Immigrants brought by the Maunaloa, 1869.

Sandwich Island Jots.

Dates from Honolulu by the bark D. C. Murray, are to June 19th. The following items are furnished by the Commercial Advertiser:

The Mauna Loa sailed from Honolulu on the 15th of February last, for islands north or south of the Equator, where she was to procure bonded laborers for the Board of Immigration. Continue reading

Advertisements

Critique of the immigration policy, 1869.

The Hawaiian Coolie Trader, the Bark Maunaloa.

The Bark “Maunaloa” has been fitted out by the Hawaiian Government for a cruise among the various groups of the South Pacific, for the purpose of obtaining coolies for service upon our sugar plantations.

Our next door neighbor, Mr. Damon, in the “Friend” of this month, pronounces his benediction upon the bark, and bids the enterprise God-speed. We can neither say amen to his benediction, nor join with him in wishing the enterprise success. Continue reading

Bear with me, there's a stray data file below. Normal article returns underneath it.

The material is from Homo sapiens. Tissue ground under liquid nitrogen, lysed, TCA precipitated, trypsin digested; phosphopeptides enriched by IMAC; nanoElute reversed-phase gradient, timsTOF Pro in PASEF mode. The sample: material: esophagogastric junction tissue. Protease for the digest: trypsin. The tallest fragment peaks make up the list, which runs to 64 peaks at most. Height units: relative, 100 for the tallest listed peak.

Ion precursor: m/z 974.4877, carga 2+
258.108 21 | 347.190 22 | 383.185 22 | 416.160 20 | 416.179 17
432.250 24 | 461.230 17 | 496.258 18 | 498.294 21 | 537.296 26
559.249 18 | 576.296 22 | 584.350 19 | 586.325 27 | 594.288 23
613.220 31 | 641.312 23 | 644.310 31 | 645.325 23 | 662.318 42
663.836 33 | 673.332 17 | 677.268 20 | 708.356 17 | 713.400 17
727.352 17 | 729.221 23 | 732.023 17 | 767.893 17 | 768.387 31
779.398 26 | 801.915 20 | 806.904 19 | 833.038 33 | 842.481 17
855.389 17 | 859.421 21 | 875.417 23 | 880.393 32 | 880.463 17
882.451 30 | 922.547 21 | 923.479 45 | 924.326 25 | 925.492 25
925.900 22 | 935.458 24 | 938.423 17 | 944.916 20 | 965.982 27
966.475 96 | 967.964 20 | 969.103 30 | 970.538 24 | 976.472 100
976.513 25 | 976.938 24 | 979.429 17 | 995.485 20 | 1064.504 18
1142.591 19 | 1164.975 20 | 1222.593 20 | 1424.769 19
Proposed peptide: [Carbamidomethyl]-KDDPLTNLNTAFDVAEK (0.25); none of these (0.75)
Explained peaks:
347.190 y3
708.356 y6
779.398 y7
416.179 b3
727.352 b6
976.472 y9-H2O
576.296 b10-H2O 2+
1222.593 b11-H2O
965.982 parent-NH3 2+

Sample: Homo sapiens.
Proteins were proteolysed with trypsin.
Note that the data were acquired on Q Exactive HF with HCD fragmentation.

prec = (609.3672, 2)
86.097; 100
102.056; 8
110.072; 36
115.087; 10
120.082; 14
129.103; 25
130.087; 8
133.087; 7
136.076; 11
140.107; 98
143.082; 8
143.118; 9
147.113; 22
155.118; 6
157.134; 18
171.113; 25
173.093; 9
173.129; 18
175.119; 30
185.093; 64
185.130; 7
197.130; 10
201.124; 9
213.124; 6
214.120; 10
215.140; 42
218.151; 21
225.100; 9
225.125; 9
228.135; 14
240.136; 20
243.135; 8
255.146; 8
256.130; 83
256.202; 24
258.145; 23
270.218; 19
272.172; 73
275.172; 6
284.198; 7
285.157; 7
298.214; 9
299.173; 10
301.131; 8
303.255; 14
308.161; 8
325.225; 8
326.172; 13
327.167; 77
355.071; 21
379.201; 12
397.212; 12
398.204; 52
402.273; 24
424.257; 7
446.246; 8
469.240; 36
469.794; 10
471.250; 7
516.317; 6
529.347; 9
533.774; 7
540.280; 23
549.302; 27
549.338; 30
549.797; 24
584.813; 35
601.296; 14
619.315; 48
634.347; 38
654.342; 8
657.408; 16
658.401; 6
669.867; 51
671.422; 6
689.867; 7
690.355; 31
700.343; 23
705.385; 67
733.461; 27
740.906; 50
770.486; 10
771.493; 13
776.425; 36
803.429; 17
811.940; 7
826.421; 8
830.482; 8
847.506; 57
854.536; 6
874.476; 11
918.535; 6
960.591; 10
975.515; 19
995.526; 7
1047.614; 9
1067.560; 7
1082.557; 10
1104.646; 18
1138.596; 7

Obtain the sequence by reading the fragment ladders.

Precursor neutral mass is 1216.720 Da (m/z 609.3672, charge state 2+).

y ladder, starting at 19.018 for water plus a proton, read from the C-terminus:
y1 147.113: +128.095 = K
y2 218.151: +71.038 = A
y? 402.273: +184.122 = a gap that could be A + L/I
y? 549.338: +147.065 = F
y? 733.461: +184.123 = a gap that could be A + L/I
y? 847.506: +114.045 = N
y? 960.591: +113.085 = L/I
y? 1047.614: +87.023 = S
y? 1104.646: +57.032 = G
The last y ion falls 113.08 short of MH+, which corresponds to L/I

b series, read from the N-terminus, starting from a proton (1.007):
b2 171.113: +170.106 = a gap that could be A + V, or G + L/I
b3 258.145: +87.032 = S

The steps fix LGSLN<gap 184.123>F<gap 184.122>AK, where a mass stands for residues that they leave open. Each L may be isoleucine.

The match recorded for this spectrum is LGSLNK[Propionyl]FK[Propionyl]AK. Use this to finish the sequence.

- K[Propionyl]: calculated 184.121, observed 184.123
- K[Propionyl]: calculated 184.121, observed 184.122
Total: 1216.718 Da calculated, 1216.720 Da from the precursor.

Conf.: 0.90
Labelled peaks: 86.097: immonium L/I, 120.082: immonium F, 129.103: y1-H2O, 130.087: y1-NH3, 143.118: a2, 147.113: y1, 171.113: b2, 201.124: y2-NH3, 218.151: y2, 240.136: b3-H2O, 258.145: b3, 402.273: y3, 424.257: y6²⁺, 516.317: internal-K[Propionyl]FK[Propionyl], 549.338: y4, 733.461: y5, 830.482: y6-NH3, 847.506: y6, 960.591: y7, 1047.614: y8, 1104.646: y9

Board of Immigration ad, 1868.

Vessel Wanted.

By authority of the Board of Immigration, the undersigned solicits proposals for furnishing a

Schooner or Other Vessel,

Of sufficient capacity to accommodate at least

Forty Immigrant Passengers,

Such vessel will be required to proceed to the

GILBERT AND CAROLINE ISLANDS

And such other points as my be designated by the Board, or the Agent who may be selected, to take charge of the enterprise.

PROPOSALS will be received until the First Day of September next.

Further information may be obtained by application to

Ferdinand W. Hutchison.
President.

Bureau of Immigration,

August 25th, 1868.

(Hawaiian Gazette, 9/16/1868, p. 2)

HawaiianGazette_9_16_1868_2

Hawaiian  Gazette, Volume IV, Number 35, Page 2. September 16, 1868.

J. H. Kanepuu speaks out about immigration and hooulu lahui, 1862.

Some Thoughts

FOR THE HAWAIIAN PEOPLE

O Kuokoa Newspaper; Aloha oe:

Some thoughts welled up within me pertaining to something printed by you on a page on the past 1st of March, Helu 14; about some matters dealing with increasing the people of our islands, if it is something appropriate to do. Continue reading